Court Orders MCST To Approve Renovations

January 1, 2024

gray concrete walls with broken floor


In the legal dispute of [2022] SGHC 280, the unit owner (referred to as the “Owner”) had undertaken extensive renovations involving the removal of balcony sliding doors, installation of aluminium frame glass windows, and replacement of an air-conditioner condenser on the external wall of the building (collectively referred to as the “Works”). The Management Corporation of the Strata Title Plan (MCST) argued that these renovations were unapproved and raised concerns about their impact on the building’s façade and structural integrity. However, the Owner contended that similar works had been carried out on other parts of the unit approximately 18 years prior to the current dispute.

Before the commencement of the Works, the MCST had established by-laws stipulating that certain renovation works required prior approval. The Court had to assess whether the Works adhered to these by-laws and whether they had a detrimental impact on the building’s aesthetics and structure.

The Court’s examination of the property’s appearance revealed that the removal of the balcony sliding doors did not visibly affect the building’s façade from a reasonable vantage point. Notably, the lack of uniformity in the appearance of the building was evident, with at least six other units having made alterations to their external façades. This raised questions about the MCST’s consistency in enforcing its regulations, especially given that it was time-barred from pursuing action against these other units.

While the installation of aluminium frame glass windows did influence the building’s façade by reflecting more sunlight and creating a sense of enclosure, the Court noted that 19 other units had similar modifications. This undermined the MCST’s objection based on the uniformity of the building’s façade, making it indefensible.

Concerning the replacement of the air-conditioner compressor on the external wall, the Owner was not alone in this regard, as at least six other units had undertaken similar replacements. The Court once again found that the MCST’s objection lacked validity due to the pre-existing lack of uniformity among the units.

In summary, the Court determined that while the Owner had breached the newly established by-laws, the MCST’s refusal to approve the Works was unjustifiable. The Court ordered the MCST to approve the Works, emphasizing the inconsistency in the enforcement of regulations and the pre-existing lack of uniformity among units.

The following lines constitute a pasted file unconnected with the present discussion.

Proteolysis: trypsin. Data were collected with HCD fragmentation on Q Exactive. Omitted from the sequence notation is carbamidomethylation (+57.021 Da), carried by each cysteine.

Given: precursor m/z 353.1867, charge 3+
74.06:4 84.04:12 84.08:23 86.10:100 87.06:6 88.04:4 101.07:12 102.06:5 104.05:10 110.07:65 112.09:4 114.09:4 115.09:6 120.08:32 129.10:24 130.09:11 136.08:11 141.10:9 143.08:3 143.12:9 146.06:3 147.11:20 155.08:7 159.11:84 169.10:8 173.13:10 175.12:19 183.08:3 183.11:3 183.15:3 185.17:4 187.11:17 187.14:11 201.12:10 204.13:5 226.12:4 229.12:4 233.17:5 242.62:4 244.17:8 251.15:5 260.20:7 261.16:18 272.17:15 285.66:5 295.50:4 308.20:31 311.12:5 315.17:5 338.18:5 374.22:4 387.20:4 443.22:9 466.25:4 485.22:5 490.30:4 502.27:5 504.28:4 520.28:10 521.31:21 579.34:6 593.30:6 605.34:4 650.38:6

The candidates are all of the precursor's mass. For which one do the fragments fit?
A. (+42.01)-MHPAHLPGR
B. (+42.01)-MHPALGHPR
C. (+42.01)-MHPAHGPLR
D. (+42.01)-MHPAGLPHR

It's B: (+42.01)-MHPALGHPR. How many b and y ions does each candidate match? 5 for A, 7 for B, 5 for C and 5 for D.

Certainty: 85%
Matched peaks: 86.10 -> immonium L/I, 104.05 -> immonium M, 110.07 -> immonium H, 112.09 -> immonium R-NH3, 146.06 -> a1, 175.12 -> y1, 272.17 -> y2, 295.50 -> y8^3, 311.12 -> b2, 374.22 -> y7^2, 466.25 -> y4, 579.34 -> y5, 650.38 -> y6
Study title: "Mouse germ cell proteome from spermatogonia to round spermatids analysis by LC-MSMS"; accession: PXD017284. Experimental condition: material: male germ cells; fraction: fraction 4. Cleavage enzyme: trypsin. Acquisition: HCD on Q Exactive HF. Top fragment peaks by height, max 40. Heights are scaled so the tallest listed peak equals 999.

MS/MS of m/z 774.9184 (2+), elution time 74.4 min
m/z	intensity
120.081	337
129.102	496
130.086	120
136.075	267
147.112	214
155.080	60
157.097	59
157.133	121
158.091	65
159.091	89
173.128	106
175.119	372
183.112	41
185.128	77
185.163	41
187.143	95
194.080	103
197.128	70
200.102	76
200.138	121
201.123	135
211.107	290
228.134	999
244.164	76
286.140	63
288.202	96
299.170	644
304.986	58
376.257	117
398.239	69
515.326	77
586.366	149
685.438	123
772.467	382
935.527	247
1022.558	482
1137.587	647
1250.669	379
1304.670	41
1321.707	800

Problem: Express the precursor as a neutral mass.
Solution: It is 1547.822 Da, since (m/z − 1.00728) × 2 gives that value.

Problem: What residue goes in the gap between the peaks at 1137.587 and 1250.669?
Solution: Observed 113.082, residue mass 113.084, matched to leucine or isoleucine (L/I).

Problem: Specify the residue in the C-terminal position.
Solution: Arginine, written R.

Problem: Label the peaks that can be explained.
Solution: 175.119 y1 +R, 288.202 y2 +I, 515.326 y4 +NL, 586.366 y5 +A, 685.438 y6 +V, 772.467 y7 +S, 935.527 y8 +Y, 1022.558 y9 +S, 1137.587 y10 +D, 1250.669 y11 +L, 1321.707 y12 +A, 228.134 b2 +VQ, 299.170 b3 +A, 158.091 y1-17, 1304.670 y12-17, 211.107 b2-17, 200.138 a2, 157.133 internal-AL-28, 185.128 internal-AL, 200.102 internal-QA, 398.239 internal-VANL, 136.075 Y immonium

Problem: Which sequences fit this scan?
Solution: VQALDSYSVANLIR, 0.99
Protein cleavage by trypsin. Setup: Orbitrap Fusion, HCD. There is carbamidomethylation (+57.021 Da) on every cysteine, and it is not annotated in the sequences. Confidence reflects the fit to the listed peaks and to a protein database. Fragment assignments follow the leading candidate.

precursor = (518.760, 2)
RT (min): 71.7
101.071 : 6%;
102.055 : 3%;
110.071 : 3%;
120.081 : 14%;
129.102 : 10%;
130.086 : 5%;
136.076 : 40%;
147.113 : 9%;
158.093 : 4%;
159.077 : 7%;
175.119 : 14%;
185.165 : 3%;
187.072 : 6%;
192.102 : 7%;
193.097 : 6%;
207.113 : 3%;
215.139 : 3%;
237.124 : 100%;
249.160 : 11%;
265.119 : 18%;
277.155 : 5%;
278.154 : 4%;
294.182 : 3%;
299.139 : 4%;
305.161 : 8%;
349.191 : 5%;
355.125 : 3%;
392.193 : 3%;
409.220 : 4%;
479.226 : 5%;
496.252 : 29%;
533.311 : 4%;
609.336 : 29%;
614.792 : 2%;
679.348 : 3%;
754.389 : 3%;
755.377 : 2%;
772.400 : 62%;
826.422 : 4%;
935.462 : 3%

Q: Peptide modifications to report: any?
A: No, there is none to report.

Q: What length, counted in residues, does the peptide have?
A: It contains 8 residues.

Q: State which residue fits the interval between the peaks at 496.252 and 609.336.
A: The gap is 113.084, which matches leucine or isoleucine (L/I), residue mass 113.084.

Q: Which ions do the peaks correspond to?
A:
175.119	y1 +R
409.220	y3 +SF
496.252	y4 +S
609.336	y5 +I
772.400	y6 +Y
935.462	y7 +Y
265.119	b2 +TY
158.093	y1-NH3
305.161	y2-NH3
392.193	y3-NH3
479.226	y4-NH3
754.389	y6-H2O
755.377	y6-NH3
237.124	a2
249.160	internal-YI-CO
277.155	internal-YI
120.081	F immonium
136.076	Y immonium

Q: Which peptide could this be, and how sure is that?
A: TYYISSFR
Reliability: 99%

The legal backdrop for such disputes is provided by section 37(3) of the Building Maintenance and Strata Management Act 2004 (BMSMA). This section mandates that works affecting the appearance of a building within a strata title plan must obtain MCST approval. Sections 37(3) and 37(4) of the BMSMA outline the conditions under which such approval can be granted, emphasizing considerations related to the appearance and structural integrity of the building. Sections 37(3) and 37(4) are reproduced below:-

Improvements and additions to lots

  1. –(1)…

(3)  Except pursuant to an authority granted under subsection (4) by the management corporation or permitted under section 37A, a subsidiary proprietor of a lot that is comprised in a strata title plan must not effect any other improvement in or upon the lot for the subsidiary proprietor’s benefit which affects the appearance of any building comprised in the strata title plan.

(4)  A management corporation may, at the request of a subsidiary proprietor of any lot comprised in its strata title plan and upon such terms as it considers appropriate, authorise the subsidiary proprietor to effect any improvement in or upon the subsidiary proprietor’s lot mentioned in subsection (3) if the management corporation is satisfied that the improvement in or upon the lot —

(a)          will not detract from the appearance of any of the buildings comprised in the strata title plan or will be in keeping with the rest of the buildings; and

(b)          will not affect the structural integrity of any of the buildings comprised in the strata title plan.

This case underscores the importance of unit owners seeking MCST approval before undertaking renovation works. It highlights the necessity for owners to stay informed about the latest by-laws governing their property. In instances where approval is denied, and the owner believes there are valid grounds for the renovations, the owner may seek the Singapore Court’s guidance on the matter. This legal precedent serves as a reminder for property owners to navigate the intricacies of regulations and approvals diligently to avoid legal complications.

Here at Sim Mong Teck & Partners, our experienced conveyancing team have a wealth of experience and knowledge on property related matters. This allows us to provide you with sound and practical advice on your queries.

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